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B. A. Johnson, N. Aoyama, S. Ikeda, A. Ikeda; Genetic Modification of the Schisis Phenotype in a Mouse Model of X-Linked Retinoschisis. Invest. Ophthalmol. Vis. Sci. 2008;49(13):4035.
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X-linked retinoschisis (XLRS) is an inherited form of macular degeneration that is caused by mutations in the retinoschisis 1 (RS1) gene. A major feature of this disease is splitting (schisis) of the retina. Patients with XLRS exhibit a broad range of phenotypic variability, even among family members with the same mutation, which suggests the existence of genetic modifiers. Previously, we reported the identification of a major QTL, named Mor1, which modifies the schisis phenotype in a mouse model of XLRS, the Rs1tmgc1 mouse. The purpose of this study was to further test the effect of Mor1 and the genetic background on the schisis phenotype in mutant mice. Since Rs1tmgc1 mice have a splice site mutation, we also examined whether allelic differences at the Mor1 locus affect the splice variants of Rs1 transcripts in Rs1tmgc1 mice.
B6 congenic mice that carry the Rs1tmgc1 mutation and were either AKR, B6, or heterozygous for Mor1 were generated. C3H congenic mice that carry the Rs1tmgc1 mutation were also generated. To examine the population of Rs1 splice variants in mutant mice, we performed fragment analysis of Rs1 transcripts using an Agilent 2100 Bioanalyzer.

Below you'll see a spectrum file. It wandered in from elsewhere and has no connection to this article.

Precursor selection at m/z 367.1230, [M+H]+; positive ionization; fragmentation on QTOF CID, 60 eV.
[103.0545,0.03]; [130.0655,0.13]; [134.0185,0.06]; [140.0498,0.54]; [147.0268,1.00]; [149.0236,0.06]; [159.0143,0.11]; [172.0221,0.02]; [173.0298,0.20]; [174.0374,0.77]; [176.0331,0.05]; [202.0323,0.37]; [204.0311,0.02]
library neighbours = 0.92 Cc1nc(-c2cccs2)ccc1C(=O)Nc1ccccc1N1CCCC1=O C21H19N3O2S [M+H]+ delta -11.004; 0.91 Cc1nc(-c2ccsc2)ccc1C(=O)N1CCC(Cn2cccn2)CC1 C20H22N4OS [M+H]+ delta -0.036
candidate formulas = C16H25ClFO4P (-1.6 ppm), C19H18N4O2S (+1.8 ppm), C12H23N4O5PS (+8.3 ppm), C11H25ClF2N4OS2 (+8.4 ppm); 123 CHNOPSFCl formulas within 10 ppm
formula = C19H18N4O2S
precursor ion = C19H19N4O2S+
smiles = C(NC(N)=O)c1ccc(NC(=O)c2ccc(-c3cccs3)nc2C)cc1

The schisis phenotype isrescued in B6 congenic Rs1tmgc1 mice homozygous for the protective allele of Mor1. Rs1tmgc1 mice congenic on a C3H background have a higher penetrance of the schisis phenotype compared to those congenic on a B6 background. Fragment analysis showed that allelic differences at the Mor1 locus do not affect the Rs1 splice variants in mutant animals.
Our results show that a single genetic locus, Mor1, can specifically modify cell adhesion in Rs1tmgc1 mice. Another modifier(s) may exist, which changes the penetrance of the schisis phenotype in B6 and C3H congenic mice. Since the allelic differences of Mor1 do not change the splicing population of Rs1 transcripts in Rs1tmgc1 mice, it is unlikely that the splicing machinery is involved in the function of Mor1. Identification of Mor1 may provide insight into the genetic basis of phenotypic variability observed in human XLRS patients.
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